It’s the car journeys home from work where the thought pops into my head and I feel excited and panicked in equal measure: I’m going to have to pick one of these clubs and I’ll have to drop another one this week.
The journey of finding a League of Ireland club to support started with a voice note to my co-host, colleague and now friend, Liam Regan Guimaraes in between lockdown zoom calls: “Mate – we should do a podcast where you teach me about the league of Ireland.” Thirty odd episodes, 20 clubs and over 10,000 downloads later, my car journeys are wracked with excited thoughts about being part of an LOI fanbase and imagining drafting texts to supporters’ groups telling them: “Thanks for your help but I had to drop you guys this week.” There are three or four clubs and a few fans who I’m going to struggle to send that message to. LOI fans love their team in a unique way and who am I to tell them that theirs isn’t the one for me?
Let’s start there: who am I? I’m an Arsenal fan or at least that’s the aspect of my identity that I start with when meeting new people. This is sad – I know but if we are going to have any sort of relationship, it is something you need to know about me. A huge part of my identity was stripped away from me when my wife and I moved our family from our London flat, a 20-minute walk from Emirates Stadium, to Naas in Co. Kildare. Arsenal are still in me, they are the reason I speak with my brothers every day instead of once a week but not going to games has been harder than I could have ever imagined and I need to fill that void.
Step forward the LOI: A magical circus of pyro, unique stadia and fan loyalty like no other. The LOI is often pitched to people based on the exploits of fans in the terraces and the culture we associate with this and this is a very valid unique selling point but I didn’t have any of this when I first started out because the grounds were closed. I had to go based on the football alone and I loved it.
The characters like Ollie Horgan were captivating without an audience, the loanees from England looking to add to their show reels were brave and theatrical and the league veterans were fiercely proud and combative. When a sprinkling of fans was added to the mix for me last summer, I started to truly fall for the league which makes picking ‘The One’ even more difficult.
Like any hobbyist, I needed a way in and co-hosting the podcast Friday LOIve has given me the sort of access to fans, chairmen and broadcasters like I couldn’t have dreamt of as a Premier League fan. Pitched as “a podcast about an Englishman’s journey trying to find love with a League of Ireland Club”, the feedback, support and acceptance has been overwhelmingly positive.
Liam, my co-host, a Shamrock Rovers die-hard and member, has been kind enough to let me explore every avenue, biting his tongue when the Bohs guests are on and not pushing Rovers too much…on air anyway. We have spoken to such a diverse range of characters in the past year from club owners to the people who make sell the raffle tickets (in some cases they are the same person).
When I speak to fans about their team, you get the sense that they are entwined with the club and in so many practical ways they are. Whether they are the Swedes who somehow fell for Bray, the club historian born within a mile of the ground or the Aussie who quite literally followed floodlights to Tallaght and fell in love, they belong to the club and the club belongs to them. This is why the break-up texts are so difficult and cowardly. I can’t look people in the whites of their eyes and tell them: “It’s not me, it’s you.”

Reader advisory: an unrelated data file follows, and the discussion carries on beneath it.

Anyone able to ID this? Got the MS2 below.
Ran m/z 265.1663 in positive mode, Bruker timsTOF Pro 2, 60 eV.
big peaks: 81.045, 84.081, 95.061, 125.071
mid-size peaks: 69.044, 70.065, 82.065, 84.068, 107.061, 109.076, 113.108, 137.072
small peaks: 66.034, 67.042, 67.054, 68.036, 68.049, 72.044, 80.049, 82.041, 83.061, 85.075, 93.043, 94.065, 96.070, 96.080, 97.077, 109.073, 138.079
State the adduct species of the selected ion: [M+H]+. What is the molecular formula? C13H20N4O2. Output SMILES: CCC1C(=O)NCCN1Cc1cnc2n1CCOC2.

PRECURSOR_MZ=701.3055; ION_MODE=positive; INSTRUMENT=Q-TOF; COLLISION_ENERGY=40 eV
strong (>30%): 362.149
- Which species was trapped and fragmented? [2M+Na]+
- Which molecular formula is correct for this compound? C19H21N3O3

So, here we are on the eve of a new season and I am down to five teams for different reasons: Drogheda United, St Patrick’s Athletic, Finn Harps, Shamrock Rovers and Bray Wanderers. A mystic tweet by Kildare County FC has recently thrown all of these choices into jeopardy because what sort of a fan doesn’t follow his local club? The five remaining teams all have their own allure and draw.
The Drogs were the first team I saw live, not only in the LOI but after a year without any live football. It was a fan free affair but the chairman, Conor Hoey, invited us along on press passes and presented me with a Drogs shirt pitchside. I loved the whole experience, the stadium is a perfectly imperfect throwback and the fans, sitting on walls with flares in hand, told me everything I had to know about the support.
Then there is St Pats. Pats make so much sense, and after seeing them win the Cup at a packed Aviva Stadium, I was able to draw comparisons with my own cup winning specialists with red shirts and white sleeves. If I choose Bray, it will be because of the romance of supporting a seaside club. The fans I have met online have encouraged me that I will have fleeting moments of joy down on the coast and I’d get to be friends with the Bray Wanderers Swedish Supporters Club which is enough to draw anyone in.
Again, Rovers make sense. They’re local (ish), I have friends who support them and they’ll give me big European nights. They are the bad boys according to the rest of the league and the more I’m told to stay away from them, the more I’m drawn towards Tallaght. Finally, we have Finn Harps. The club that makes no sense at all but if you’re a Harps fan, you’ll know that’s why they make sense. There is a romance and passion around this club which pulls at my heartstrings and they just won’t go away.
Whichever team I finally settle down with, I want my wife and sons to know that I am truly sorry. Your husband’s/father’s weekends are going to be ruined before they even begin from the February to October and there is never going to be a break in the football calendar again.
If you want to find out who I choose, tune into Friday LOIve wherever you get your podcasts – Dale